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New discoveries in the transmission biology of sleeping sickness parasites: applying the basics.

MacGregor P, Matthews KR - J. Mol. Med. (2010)

Bottom Line: One developmental form, the bloodstream stumpy stage, plays an important role in infection dynamics and transmission of the parasite.These molecular advances now provide improved experimental tools for the study of stumpy formation and function within the mammalian bloodstream.Here, we shall discuss the recent advances that have been made and the prospects for future research now available.

View Article: PubMed Central - PubMed

Affiliation: Centre for Immunity, Infection and Evolution, Institute of Immunology and Infection Research, School of Biological Sciences, University of Edinburgh, Kings Buildings, West Mains Road, Edinburgh, EH9 3JT, UK.

ABSTRACT
The sleeping sickness parasite, Trypanosoma brucei, must differentiate in response to the changing environments that it encounters during its complex life cycle. One developmental form, the bloodstream stumpy stage, plays an important role in infection dynamics and transmission of the parasite. Recent advances have shed light on the molecular mechanisms by which these stumpy forms differentiate as they are transmitted from the mammalian host to the insect vector of sleeping sickness, tsetse flies. These molecular advances now provide improved experimental tools for the study of stumpy formation and function within the mammalian bloodstream. They also offer new routes to therapy via high-throughput screens for agents that accelerate parasite development. Here, we shall discuss the recent advances that have been made and the prospects for future research now available.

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Related in: MedlinePlus

A simplified depiction of the T. brucei life cycle. In the bloodstream of the mammalian host, slender forms proliferate. As density increases, the parasites produce stumpy induction factor (SIF) which induces differentiation of a proportion of slender forms to stumpy forms. Stumpy forms are pre-adapted to life in the tsetse vector: they are cell cycle-arrested and have elaborated mitochondrial activity. Upon uptake in a tsetse blood-meal, stumpy forms differentiate into the proliferative procyclic forms in response to cold shock and cis-aconitate or citrate (CCA) in the tsetse midgut. Other signals such as proteases or pH stress may also contribute, as does inhibition of the tyrosine phosphatase, TbPTP1. Further differentiation events occur in the tsetse to produce mature metacyclic forms in the salivary glands. These are pre-adapted to life in the mammalian host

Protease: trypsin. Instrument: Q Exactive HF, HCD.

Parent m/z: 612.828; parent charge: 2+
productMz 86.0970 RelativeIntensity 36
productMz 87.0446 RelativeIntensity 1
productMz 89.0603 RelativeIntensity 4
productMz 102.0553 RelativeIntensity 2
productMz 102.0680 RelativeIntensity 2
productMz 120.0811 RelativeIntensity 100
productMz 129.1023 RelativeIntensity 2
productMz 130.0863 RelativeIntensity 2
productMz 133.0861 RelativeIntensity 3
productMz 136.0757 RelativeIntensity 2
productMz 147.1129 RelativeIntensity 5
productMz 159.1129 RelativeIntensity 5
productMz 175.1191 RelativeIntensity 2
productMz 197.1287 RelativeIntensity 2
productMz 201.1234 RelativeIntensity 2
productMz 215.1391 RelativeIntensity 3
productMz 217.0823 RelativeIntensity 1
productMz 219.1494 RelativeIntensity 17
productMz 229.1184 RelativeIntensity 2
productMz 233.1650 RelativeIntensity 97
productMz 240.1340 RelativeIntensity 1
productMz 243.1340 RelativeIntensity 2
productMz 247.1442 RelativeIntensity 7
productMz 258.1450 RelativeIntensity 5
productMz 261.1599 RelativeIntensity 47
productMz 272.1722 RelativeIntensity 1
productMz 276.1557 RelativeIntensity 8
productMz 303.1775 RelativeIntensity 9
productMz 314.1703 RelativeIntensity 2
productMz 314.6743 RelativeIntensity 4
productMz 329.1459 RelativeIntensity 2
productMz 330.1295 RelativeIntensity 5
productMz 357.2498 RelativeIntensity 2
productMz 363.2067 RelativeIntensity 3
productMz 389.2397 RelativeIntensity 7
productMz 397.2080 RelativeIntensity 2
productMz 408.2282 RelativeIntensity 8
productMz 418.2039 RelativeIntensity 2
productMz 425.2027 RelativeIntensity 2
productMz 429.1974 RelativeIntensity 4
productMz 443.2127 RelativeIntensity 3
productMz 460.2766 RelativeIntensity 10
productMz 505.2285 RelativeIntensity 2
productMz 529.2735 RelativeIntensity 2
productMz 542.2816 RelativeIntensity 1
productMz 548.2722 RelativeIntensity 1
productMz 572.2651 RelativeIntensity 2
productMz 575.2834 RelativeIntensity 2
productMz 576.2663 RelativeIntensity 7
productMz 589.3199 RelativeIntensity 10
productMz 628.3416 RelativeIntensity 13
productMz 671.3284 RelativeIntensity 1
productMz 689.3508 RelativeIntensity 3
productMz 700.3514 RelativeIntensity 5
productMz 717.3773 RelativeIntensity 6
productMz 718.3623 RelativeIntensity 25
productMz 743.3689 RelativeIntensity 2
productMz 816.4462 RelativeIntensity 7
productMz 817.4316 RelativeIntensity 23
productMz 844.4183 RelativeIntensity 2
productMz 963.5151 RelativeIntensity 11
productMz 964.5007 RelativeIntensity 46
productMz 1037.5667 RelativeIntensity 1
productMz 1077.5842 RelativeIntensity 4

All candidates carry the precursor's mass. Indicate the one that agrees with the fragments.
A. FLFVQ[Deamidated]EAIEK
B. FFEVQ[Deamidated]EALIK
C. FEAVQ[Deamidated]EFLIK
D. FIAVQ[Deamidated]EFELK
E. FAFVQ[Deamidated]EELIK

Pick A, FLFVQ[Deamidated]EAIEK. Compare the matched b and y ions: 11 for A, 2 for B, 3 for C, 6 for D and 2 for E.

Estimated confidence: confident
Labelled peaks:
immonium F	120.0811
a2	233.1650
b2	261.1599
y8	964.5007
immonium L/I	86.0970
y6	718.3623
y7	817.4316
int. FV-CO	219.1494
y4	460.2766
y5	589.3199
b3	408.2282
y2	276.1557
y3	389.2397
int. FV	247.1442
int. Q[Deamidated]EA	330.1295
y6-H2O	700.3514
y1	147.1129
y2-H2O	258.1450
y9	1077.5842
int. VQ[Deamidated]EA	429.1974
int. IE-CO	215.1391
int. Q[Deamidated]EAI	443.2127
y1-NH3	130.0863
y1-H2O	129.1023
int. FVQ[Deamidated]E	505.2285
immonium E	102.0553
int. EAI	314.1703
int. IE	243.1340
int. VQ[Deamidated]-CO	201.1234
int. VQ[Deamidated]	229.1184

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Fig1: A simplified depiction of the T. brucei life cycle. In the bloodstream of the mammalian host, slender forms proliferate. As density increases, the parasites produce stumpy induction factor (SIF) which induces differentiation of a proportion of slender forms to stumpy forms. Stumpy forms are pre-adapted to life in the tsetse vector: they are cell cycle-arrested and have elaborated mitochondrial activity. Upon uptake in a tsetse blood-meal, stumpy forms differentiate into the proliferative procyclic forms in response to cold shock and cis-aconitate or citrate (CCA) in the tsetse midgut. Other signals such as proteases or pH stress may also contribute, as does inhibition of the tyrosine phosphatase, TbPTP1. Further differentiation events occur in the tsetse to produce mature metacyclic forms in the salivary glands. These are pre-adapted to life in the mammalian host

Mentions: Trypanosomes differentiate between distinct life stages in order to prepare for, and adapt to, the different environments they encounter during their life cycle [2, 3]. During the bloodstream stage of the life cycle, trypanosomes exist as either proliferative ‘slender forms’ or non-proliferative, transmissible, ‘stumpy forms’ [2, 3] (Fig. 1), with transitional forms between these two types being described as ‘intermediate’ forms. The proportion of these types changes during the course of infection, this apparently being governed by the density of parasites in the blood. The bloodstream trypanosome population is adapted to promote parasite maintenance in the mammalian blood and transmission to tsetse flies. Thus, the proliferation of slender forms contributes to the establishment of parasite numbers in the blood and, through antigen variation, to immune evasion. In contrast, the irreversible division-arrest of stumpy forms acts to control the expansion of parasite numbers in the mammalian bloodstream and so prolongs host survival. This, combined with the preferential survival and the adaptations for differentiation of stumpy forms upon tsetse uptake, increases the probability of disease transmission [4].Fig. 1